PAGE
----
In-house matters (incl Lawyer salary survey)
The drift in-house continues unabated. GCs are continuing to shrink their law firm panels as they bring more work in-house. External spending has reached pre-recession highs, but GCs are using outside counsel more sparingly (apart from for litigation) while internal legal spend levels are soaring as in-house legal teams grow. This presents many exciting opportunities for private practice lawyers. Even high flying City partner are leaving to become GCs: after 34 years at Allen & Overy, Alistair Asher dropped everything to join the (crisis hit) Co-operative Group. But is the grass always greener?
A recent wellbeing study warns that the majority of in-house lawyers work in small under pressure teams and lack the requisite infrastructure and support with high resultant stress levels. Certainly pause for thought with many lawyers looking to move away from private practice for lifestyle or work/life balance reasons. We need to remember that it is not easy to deliver on all commercial and business-critical fronts as the company management may demand.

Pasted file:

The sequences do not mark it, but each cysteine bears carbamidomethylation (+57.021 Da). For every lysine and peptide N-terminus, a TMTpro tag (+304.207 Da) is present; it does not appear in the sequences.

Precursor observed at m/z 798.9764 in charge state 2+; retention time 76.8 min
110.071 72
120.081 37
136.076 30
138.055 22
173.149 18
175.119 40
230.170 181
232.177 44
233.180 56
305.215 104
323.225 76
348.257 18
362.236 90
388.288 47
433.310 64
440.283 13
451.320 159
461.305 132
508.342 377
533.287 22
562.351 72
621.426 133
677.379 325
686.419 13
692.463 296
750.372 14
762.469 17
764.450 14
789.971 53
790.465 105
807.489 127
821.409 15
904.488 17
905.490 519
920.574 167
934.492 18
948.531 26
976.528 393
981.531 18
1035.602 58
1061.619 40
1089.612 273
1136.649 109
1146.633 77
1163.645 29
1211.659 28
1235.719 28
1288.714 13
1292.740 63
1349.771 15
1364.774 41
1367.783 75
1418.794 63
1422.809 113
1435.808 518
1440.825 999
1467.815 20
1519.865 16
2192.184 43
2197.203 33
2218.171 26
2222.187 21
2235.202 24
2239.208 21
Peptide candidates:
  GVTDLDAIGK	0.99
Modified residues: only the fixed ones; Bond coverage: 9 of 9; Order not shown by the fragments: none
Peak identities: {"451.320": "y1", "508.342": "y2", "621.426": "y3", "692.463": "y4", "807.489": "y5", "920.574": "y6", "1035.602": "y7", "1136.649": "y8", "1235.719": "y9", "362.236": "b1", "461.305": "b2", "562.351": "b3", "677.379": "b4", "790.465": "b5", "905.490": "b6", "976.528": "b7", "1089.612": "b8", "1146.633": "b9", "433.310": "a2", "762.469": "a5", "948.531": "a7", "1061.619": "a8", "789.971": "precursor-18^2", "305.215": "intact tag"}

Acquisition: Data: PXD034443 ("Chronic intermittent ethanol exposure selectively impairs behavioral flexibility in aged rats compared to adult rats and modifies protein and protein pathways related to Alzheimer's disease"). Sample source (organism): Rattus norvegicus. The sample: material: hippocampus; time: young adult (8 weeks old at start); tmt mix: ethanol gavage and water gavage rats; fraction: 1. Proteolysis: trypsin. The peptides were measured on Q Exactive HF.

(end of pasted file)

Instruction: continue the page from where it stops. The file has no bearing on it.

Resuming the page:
Just as any lawyer would conduct a deep due diligence exercise when moving within private practice, one should always do the same when considering an in-house move. A lot depends on how the legal function is viewed at executive level: is it a necessary evil or considered as a strategic part of the business? Also, consider very carefully the reasons why you are set on making the switch. Being fed up with private practice just isn’t enough. You need an interest and keenness in being a more rounded commercial advisor, often leaving large parts of your training and experience behind. Not something to give up lightly especially as the in-house sphere is not some uniform utopia. Don’t jump blindly from the frying pan to the fire!
Choose carefully and you’ll likely never look back.
See our piece in the Lawyer at: http://www.thelawyer.com/salary-survey-in-house/3036207.article